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February 7, 2007


Today's theme is the word catalog.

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Jim: Making Do

Pa tramped into the cabin. “What’s going on?” he asked.

“We just got the new Sears and Roebuck catalog,” Ma replied from the huddle around the table.

Justin pointed down at the open book. “I want me some of them lace-up shoes.”

Ma nodded and flipped the pages. “Oh look! A rocking chair!”

“Look at these pretty dresses,” Opal sighed. “I just love catalogs.”

“Me, too,” Pa declared. “The Sears and Roebuck sure is a handy item.” Then he scooped up the book and stomped away to the outhouse. It had been a long time since they’d had any paper.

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David: Indistinguished

The protests started small. A library in Spokane had its card catalog picketed one Saturday. Alternative radio stations were pressured to switch to Top 40.

Then, the movement started to spread and grow. Newspapers were hounded for putting sports and financial news in their own sections. Corporations suffered boycotts for the crime of making their products’ packaging too distinctive.

Someone broke into the Library of Congress and randomly rearranged all the books. Gregor Mendel’s Taxonomy of Life was burned in effigy in Times Square, now called That One Intersection Not Unlike Any Other.

The anti-discrimination movement had gone too far.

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Tanya: Untitled

The women crowded around the coffee table, as Marjorie unwrapped the next gift, removing a lovely purple crocheted blanket.

“Missy! Did you make this yourself? It’s beautiful!”

Missy teasingly chided her, “I can’t believe you didn’t find out the sex of the baby. Then I could have made it blue or pink.”

“The purple’s gorgeous, and we wanted it to be a surprise. We’re old fashioned that way.”

All the women nodded. Many of them had done likewise.

“But what color eyes and hair did you get?”

“We picked blue and brown,” Marjorie replied. “With my chin and Ben’s nose.”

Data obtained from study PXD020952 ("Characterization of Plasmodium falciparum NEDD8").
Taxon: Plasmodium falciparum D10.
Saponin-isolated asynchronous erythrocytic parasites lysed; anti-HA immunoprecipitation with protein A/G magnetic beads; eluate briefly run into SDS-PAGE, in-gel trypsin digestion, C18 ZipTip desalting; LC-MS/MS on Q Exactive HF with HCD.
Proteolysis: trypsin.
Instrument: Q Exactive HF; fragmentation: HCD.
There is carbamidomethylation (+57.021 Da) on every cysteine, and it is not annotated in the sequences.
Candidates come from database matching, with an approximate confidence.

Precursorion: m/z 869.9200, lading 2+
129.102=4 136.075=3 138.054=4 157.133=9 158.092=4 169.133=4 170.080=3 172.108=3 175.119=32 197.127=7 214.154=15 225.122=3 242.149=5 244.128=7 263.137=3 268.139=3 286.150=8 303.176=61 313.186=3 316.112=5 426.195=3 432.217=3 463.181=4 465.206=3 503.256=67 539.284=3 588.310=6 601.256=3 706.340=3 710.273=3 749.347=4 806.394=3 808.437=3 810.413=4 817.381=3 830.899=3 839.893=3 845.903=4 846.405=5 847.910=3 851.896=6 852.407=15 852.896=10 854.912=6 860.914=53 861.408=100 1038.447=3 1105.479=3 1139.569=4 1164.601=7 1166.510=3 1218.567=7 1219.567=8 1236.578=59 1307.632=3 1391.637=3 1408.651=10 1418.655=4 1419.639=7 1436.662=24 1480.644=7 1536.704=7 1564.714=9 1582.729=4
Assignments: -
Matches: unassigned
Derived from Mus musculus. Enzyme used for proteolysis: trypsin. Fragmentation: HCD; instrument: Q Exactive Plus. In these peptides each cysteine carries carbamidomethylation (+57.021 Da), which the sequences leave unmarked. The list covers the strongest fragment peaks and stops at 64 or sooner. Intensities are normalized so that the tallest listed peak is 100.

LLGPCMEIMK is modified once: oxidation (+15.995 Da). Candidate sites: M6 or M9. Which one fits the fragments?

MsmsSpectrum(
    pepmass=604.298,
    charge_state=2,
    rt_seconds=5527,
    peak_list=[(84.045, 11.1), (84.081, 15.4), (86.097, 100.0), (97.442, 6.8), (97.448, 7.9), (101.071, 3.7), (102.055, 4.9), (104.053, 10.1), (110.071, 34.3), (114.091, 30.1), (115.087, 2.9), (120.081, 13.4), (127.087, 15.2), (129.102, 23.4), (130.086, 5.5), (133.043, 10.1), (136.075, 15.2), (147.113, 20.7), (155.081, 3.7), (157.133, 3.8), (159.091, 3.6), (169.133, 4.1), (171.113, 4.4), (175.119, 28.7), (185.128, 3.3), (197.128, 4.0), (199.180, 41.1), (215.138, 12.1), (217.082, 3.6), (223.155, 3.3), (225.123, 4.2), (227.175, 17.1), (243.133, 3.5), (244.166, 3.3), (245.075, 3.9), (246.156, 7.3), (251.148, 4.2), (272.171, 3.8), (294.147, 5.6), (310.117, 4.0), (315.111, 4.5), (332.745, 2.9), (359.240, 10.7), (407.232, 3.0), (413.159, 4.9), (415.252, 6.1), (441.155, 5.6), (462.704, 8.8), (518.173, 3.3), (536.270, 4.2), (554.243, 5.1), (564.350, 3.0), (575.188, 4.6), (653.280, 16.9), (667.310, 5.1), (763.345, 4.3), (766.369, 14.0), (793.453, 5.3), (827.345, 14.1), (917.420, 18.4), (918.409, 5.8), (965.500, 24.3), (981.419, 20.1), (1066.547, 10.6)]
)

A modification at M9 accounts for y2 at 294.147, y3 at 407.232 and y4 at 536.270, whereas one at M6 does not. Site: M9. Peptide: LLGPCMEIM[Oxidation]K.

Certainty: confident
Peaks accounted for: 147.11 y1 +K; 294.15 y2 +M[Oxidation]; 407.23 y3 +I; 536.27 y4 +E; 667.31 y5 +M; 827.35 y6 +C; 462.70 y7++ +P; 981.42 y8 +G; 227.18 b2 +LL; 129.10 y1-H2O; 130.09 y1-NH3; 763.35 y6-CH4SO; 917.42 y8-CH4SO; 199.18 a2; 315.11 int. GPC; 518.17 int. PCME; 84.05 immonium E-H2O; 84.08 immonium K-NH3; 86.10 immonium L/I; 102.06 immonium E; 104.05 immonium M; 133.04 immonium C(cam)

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Jeff R.:A Price For Everything

When spoken of at all, it's called 'The Black Catalog', an, unassuming text published intermittently since 1920 and mailed to a select list of the hundred wealthiest people alive. Wealthy enough to buy anonymity; wealthier by far than anyone you've heard of.

Within its slick pages are things to buy. Lost works of art, assassin's services, love-slaves exquisitely surgically crafted into perfection. Nuclear devices have appeared four times, once including an entire missile delivery system. As have the secret reins of power to countries far larger than you'd imagine, trips to the moon and mars, whatever the subscribers want enough.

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Ted: 3:28 A.M.

The door chimed as the mercury sang "Delivery!"

I was awake of course. If this lady expected me to either be sleep-fuddled or out, she had just made a mistake. I hadn't ordered anything.

So I opened the door with the remote and stood out of sight, my auto tracking her.

She really was a mercury, only she was working for Ariel instead. Us stiffs hardly ever see a real Ariel, wings on her feet and everything.

"Do I need to sign?"

"No. I always deliver. They want you to have the catalogue before you go any further. Good night."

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